Dealing with Disappointment
” We wait in hope for the Lord;
he is our help and our shield.
In him our hearts rejoice,
for we trust in his holy name.
May your unfailing love be with us, Lord,
even as we put our hope in you.” Psalm 33:20-22
.Randy Carlson, President of Family Life Radio and host of the “Intentional Living” radio program states the following life equation: “Expectations minus reality equals disappointment.” His point is that when my expectations are unrealistic, I set myself up for disappointment. If I expect someone to be kind to me and they are rude, I am disappointed. If I expect a promotion and get passed over, I am disappointed. If I expect a nice birthday present and get something less, I am disappointed.
Therefore the key to avoiding disappointment is to be realistic in my expectations. I don’t think I need go as far as an old college friend who said, “Always expect the worst, and you’ll never be disappointed!” But there is a spark of wisdom in that philosophy. I need to keep my expectations less than what I am likely to receive.
I know this goes against most of the “self-help”, and “assertiveness” training offered today. In those courses, we are encouraged to set our expectations of life high, and to communicate those expectations to others around us, so they will be sure to meet those expectations. Don’t try this at home! In fact, a pastor counseled my wife and I, before we got married, to minimize expectations of each other. He told us that that would leave each of us free to bless the other with gifts of love rather than just meeting expectations. Walking the “second mile” always involves exceeding expectations.
His example was, what if I expected Mary to have dinner on the table when I walked in the door every night. If she did have dinner on the table every night, so what! She had only met my expectations of her. To show me love, she would have to go beyond this. On the other hand, if I had no such expectation of her, she could bless me every night she did have dinner ready when I walked in the door, or even every night she made dinner for me instead of letting me fend for myself.
I propose that much, if not most of the disappointment we face in life is due to a faulty world-view, a world-view that encourages unrealistic expectations. If, according to my world-view, God should answer every prayer according to my request, and on my schedule, I will be disappointed. If, according to my world-view, everyone should treat me fairly, I will be disappointed. If, according to my world-view, I should never suffer a serious illness, or other loss, I will be disappointed. The Bible clearly teaches that we live in a broken world, where there is sin and disease. And God never says he will give me everything I ask for, or protect me from all suffering. In fact He says I will suffer trials, and through those, I will have the opportunity to draw closer to Him. I will face storms in life, storms that threaten to take me under. He doesn’t promise to calm every storm, but He does promise that He will be with me through every storm!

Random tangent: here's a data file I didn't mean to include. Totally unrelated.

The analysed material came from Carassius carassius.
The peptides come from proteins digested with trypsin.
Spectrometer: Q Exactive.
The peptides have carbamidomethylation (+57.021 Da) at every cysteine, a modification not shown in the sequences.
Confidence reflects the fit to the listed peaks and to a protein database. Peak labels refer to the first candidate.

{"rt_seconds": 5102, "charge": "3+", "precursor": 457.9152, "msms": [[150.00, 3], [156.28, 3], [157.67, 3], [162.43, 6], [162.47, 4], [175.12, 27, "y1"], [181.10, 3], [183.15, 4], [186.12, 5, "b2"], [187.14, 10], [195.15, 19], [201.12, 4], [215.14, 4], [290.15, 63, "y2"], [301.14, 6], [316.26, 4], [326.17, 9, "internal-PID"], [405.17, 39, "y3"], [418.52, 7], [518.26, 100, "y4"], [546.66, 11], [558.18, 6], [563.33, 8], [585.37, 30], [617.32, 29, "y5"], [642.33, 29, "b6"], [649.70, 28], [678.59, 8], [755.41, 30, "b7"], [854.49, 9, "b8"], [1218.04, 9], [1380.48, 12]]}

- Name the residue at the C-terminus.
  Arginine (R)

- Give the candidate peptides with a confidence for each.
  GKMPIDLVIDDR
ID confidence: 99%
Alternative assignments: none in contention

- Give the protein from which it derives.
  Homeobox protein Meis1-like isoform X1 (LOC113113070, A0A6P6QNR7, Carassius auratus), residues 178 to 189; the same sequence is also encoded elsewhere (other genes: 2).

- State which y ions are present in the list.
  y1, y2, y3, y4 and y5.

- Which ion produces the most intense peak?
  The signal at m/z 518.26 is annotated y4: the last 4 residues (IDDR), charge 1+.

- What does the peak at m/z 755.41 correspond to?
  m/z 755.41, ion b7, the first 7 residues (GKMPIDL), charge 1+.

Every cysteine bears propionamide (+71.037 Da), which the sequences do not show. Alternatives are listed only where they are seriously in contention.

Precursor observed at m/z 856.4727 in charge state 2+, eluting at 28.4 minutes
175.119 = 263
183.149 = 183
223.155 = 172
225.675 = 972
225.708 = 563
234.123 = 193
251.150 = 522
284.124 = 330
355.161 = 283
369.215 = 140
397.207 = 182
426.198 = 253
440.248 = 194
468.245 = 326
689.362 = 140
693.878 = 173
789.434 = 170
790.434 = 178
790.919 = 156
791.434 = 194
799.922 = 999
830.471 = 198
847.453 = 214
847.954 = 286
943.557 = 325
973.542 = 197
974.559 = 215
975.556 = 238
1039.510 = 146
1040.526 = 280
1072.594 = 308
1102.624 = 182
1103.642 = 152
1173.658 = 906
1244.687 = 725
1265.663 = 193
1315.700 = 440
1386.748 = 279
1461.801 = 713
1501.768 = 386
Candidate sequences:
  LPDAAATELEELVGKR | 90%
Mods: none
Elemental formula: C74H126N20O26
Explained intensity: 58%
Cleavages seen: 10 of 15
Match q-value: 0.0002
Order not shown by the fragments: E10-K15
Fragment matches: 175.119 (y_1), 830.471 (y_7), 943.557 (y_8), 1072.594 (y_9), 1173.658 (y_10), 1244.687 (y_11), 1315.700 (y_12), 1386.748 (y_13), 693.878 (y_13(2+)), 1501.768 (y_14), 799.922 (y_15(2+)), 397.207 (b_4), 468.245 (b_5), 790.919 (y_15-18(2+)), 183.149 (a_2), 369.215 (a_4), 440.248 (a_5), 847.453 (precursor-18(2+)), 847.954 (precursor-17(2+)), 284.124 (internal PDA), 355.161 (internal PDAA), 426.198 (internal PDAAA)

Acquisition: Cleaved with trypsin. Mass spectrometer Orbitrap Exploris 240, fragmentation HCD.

I need to be realistic in my expectations. This world will never satisfy, and even those who seem to “have it all” often live lives of desperation, because they learn that having it all doesn’t satisfy either. Just follow the lives of the “rich and famous” very long, and you will see that most of them are not happy people. Life has not been “fair” to them any more than it has to the orphan on the streets of Mexico City. The fact is, there is only one path to joy; that is through a relationship with Jesus Christ. Anything else will ultimately disappoint.
In order to have realistic expectations, I need to have an intentionally-biblical worldview. Unless my world-view is informed by God’s Word, it will have inaccuracies, and inconsistencies, and be incomplete. To remain centered on God’s Word, I must be intentional in building and maintaining it. Otherwise other influences will worm their way in and pollute it. The result is that I will have expectations based upon incomplete truths or even lies.
But disappointments can also become teachable moments. They can teach me who or what is dependable and reliable in my life, and they can draw me closer to God in dependence upon him. Disappointments can help me tune, or truth-test, my world-view. Whenever I suffer disappointment, I should realize that something in my world-view led me to expect a different outcome. When I identify the faulty belief, I can go to God’s Word and replace the faulty belief with the truth. If I learn to use my disappointments in this way, I will grow in my faith and my understanding, and be less susceptible to disappointments in the future.
Disappointment – His appointment,
Change one letter, then I see
That the thwarting of my purpose
Is God’s better choice for me.
His appointment must be blessing
Though it may come in disguise.
For the end, from the beginning,
Open to His wisdom lies.
(“Disappointment”, by Phil Keaggy)
One final thought: If we accept the cause of disappointment as being the difference between expectations and reality, it is impossible for God to be disappointed. There are no surprises to God. He knows what I am going to do before I do it. He even knew it before He sent His son to die for my sin. Therefore His expectations never exceed reality. He loves me where I am, but gives me the grace to draw a little closer to Him each and every day.